@AndrewB There are currently three nameserver entries, all point to – xorsi Jul 4 '13 at 1:28
up vote 2 down vote accepted

I think you're confusing forward DNS lookups with reverse DNS lookups.

Forward DNS lookups are going from a name to an IP address. If you look at the DNS packets in your first tcpdump, you'll see PTR? (pointer request), which is a request to translate an IP to a name. is the IP being requested in reverse lookup notation. If you reverse that order, you get w.x.y.z, the IP address it's attempting to look up.

I suspect tcpdump is the source of the reverse lookup requests, not ping, as it has no need to perform a reverse lookup on your IP. When you add your IP to /etc/hosts, tcpdump no longer has a need to perform a reverse lookup on your IP, as your resolver library can locate it without performing DNS queries.

It's usually a good idea to run tcpdump with the -n option in order to avoid these lookups. They're usually not necessary.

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Thanks for elucidating re: reverse/forward lookups. Page 395 of Practical UNIX and Internet Security by Simson Garfinkel, Gene Spafford, Alan Schwartz, 3rd Ed confirms your suspicion about tcpdump being the source of the reverse lookups. – xorsi Jul 5 '13 at 21:53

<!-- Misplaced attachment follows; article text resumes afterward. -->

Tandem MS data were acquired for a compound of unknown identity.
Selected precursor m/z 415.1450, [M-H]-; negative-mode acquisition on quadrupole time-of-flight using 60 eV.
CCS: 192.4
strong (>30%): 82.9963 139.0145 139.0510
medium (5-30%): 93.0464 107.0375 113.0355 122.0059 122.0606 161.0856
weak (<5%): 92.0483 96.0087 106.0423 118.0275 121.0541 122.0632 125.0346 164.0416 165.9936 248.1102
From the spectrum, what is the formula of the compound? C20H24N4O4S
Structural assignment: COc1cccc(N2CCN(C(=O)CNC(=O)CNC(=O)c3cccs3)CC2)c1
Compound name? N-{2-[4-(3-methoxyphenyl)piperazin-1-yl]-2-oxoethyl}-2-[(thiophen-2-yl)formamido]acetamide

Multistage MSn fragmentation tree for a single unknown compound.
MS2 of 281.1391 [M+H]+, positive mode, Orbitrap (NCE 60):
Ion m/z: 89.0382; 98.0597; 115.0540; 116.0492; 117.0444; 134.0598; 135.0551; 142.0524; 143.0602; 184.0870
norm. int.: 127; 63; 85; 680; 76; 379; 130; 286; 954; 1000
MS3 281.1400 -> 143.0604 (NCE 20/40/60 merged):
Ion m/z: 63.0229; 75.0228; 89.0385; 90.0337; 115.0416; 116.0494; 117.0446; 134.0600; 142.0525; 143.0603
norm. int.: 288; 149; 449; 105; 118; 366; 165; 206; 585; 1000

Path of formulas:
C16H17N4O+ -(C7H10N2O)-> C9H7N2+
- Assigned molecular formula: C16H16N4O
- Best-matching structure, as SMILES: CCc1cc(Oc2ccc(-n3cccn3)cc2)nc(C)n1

The order of lookups is usually controlled by /etc/nsswitch. Beware that if you have entries in /etc/hosts and that is the first lookup, DNS lookups won't occur. Make sure the entries are both static and correct.

If dns is first, /etc/hosts will only be used if dns lookups fail. If files is first, dns is only used if /etc/hosts fails.

The search and domain lines in /etc/resolv.conf may cause additional lookups to be tried if the name is not found. The ndots option can be used to indicate who many dots are required to disable use of the search and domain in searching.

You can use aliases in /etc/hosts tied to the first entry in search to prevent lookups with additional search domains.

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There is no /etc/nsswitch on this embedded linux system. – xorsi Jul 5 '13 at 17:51
On an embedded system it may be coded into the resolver library. Knowing the resolver order is important to your desired behavior. – BillThor Jul 5 '13 at 23:29
Thanks, this was /etc/nsswitch.conf in Ubuntu – Chris Gunawardena Apr 5 '15 at 23:07

The DNS requests you see are Reverse requests mapping IP to a domain name:


Ping asks for the name of (presumably the IP of your client?). I didn't see any forward requests (resolving to an IP address) in your tcpdump output.

Now back to your original intent - which I assume is to reduce the network traffic. If you run nscd (Name Services Caching Daemon) you will generally see only one DNS request for each hostname and the nscd daemon will than cache it for you. That's a lot better option than keeping /etc/hosts up to date with network changes and renumberings.